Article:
2019 MLB preview and predictions: How the White Sox stack up against the Detroit Tigers

Vinnie Duber
NBC Sports Chicago
As the 2019 season draws ever closer, we take a look at the American League teams not based in the City of Chicago. Here's a preview of the Detroit Tigers.

2019 MLB preview and predictions: How the White Sox stack up against the Detroit Tigers

As the 2019 season draws ever closer, we take a look at the American League teams not based in the City of Chicago. Here's a preview of the Detroit Tigers.

2019 MLB preview and predictions: How the White Sox stack up against the Detroit Tigers originally appeared on nbcsportschicago.com

As the 2019 season nears and the White Sox get ready to take on the rest of the American League, we're taking a team-by-team look at all 14 of their opponents.

The Tigers, somehow, finished with a better record than the White Sox last season.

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Despite Miguel Cabrera playing in just 38 games, despite them no longer having Justin Verlander or Max Scherzer, despite them losing an identical 98 games the year prior, the Tigers did win two more contests than the South Siders in 2018. That, perhaps, had something to do with the 12 wins they had in the 19 head-to-head matchups, a winning record against the White Sox powered almost single-handedly by Nicholas Castellanos, who crushed South Side pitching last season. In those 19 games, he slashed .363/.414/.625 with 29 hits, six doubles, five homers and 29 RBIs. He's the newest Sox killer, and though his name was included in many a rumor this offseason, he didn't go anywhere. Castellanos' bashing of the White Sox was part of a nice .298/.354/.500 season, and it wouldn't be surprising to see his name floated around again at the trade deadline.

Unfortunately for the now-rebuilding Tigers, Castellanos is perhaps the lone bright spot on this squad.

They got some tough news Tuesday, when No. 1 starting pitcher Michael Fulmer was recommended to have Tommy John surgery, an outcome that would wipe out his 2019 season. Fulmer didn't put up terrific numbers last season, right on par with currently uninjured starters Matthew Boyd and Jordan Zimmermann, who had 4.39 and 4.52 ERAs, respectively, in 2018. Detroit's got a pair of unexciting newcomers in their rotation, too, free-agent signings Matt Moore and Tyson Ross. Moore had an ERA near 7.00 in just 12 appearances last season, while Ross fared far better out of the St. Louis Cardinals' bullpen than he did in the San Diego Padres' rotation.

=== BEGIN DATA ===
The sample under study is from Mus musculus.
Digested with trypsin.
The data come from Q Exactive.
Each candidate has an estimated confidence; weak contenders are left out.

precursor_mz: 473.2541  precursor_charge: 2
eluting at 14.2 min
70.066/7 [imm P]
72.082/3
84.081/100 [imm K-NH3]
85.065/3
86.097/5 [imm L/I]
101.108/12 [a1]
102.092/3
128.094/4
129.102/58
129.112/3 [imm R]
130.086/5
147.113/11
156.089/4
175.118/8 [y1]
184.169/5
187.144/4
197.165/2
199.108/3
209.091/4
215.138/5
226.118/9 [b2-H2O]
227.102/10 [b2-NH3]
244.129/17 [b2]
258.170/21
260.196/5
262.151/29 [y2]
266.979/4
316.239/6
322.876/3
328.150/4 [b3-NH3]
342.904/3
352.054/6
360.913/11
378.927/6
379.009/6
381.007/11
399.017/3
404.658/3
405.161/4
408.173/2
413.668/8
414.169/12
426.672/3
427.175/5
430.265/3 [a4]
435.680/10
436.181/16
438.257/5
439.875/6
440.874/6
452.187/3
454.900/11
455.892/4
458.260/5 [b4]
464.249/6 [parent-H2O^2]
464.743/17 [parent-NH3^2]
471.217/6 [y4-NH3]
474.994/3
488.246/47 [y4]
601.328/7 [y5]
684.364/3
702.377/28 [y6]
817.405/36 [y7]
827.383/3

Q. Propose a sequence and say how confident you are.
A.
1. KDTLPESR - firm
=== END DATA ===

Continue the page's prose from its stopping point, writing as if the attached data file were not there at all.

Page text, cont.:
Of course, the Tigers still have Cabrera, who as mentioned missed most of the 2018 season. He was faring far better than he did in 2017 before he got hurt, with an on-base percentage up around .400. But given the amount of missed time, it's not like he's bounced back from that ugly 2017, a .249 average, a .329 on-base percentage and just 16 homers, quite yet. While Cabrera is a slam-dunk first-ballot Hall of Famer, he could be standing in the way of the Tigers making headway in their rebuilding effort, as he'll be making at least $30 million a year for the next five seasons.

But the rest of the lineup, even with a solid offseason addition in Josh Harrison, doesn't look terribly potent. Former Cubs prospect Jeimer Candelario was OK in his first full season in the bigs, hitting 19 homers but only posting a .224/.317/.393 slash line. Niko Goodrum? About the same. JaCoby Jones? Just a .207/.266/.364 line. Prospect outfielder Christin Stewart (probably not the star of the "Twilight" movies) had an .844 OPS in Triple-A last season.

Nothing terribly imposing there.

What the Tigers do have is a trio of highly rated pitching prospects, all ranked in the top 100 prospects in baseball. They're a ways away but could make for one heck of a 2021 rotation. Casey Mize was the No. 1 overall pick in last year's draft and is now the No. 17 prospect in the game. Matt manning is the No. 52 prospect in baseball, and Franklin Perez is No. 78. But again, they're not going to be showing up this year.

And so there's not much for Motor City baseball fans to get excited about. At least they've got the entire Motown catalog to listen to this summer.

2018 record: 64-98, fourth place in AL Central

Offseason additions: Josh Harrison, Jordy Mercer, Matt Moore, Tyson Ross

Offseason departures: Victor Martinez, James McCann, Francisco Liriano, Jose Iglesias

X-factor: Harrison wasn't awesome last season. He played in only 97 games and reached base at a sub-.300 clip. But he's just two seasons removed from his second career All-Star appearance, when he slashed .272/.339/.432 with a career-high 16 homers in 2017. Harrison brings infield versatility and if he can bounce back from last season, he can provide a boost to the Tigers' lineup. Yeah, it might be a reach, but there's not a lot to go on with these Tigers.

Projected lineup:

1. Josh Harrison, 2B
2. Nicholas Castellanos, RF
3. Miguel Cabrera, 1B
4. Jeimer Candelario, 3B
5. Christin Stewart, LF
6. Niko Goodrum, DH
7. Jordy Mercer, SS
8. Grayson Greiner, C
9. JaCoby Jones, CF







Projected rotation:

1. Matthew Boyd
2. Jordan Zimmermann
3. Tyson Ross
4. Matt Moore
5. Daniel Norris



Prediction: Fourth place in AL Central, no playoffs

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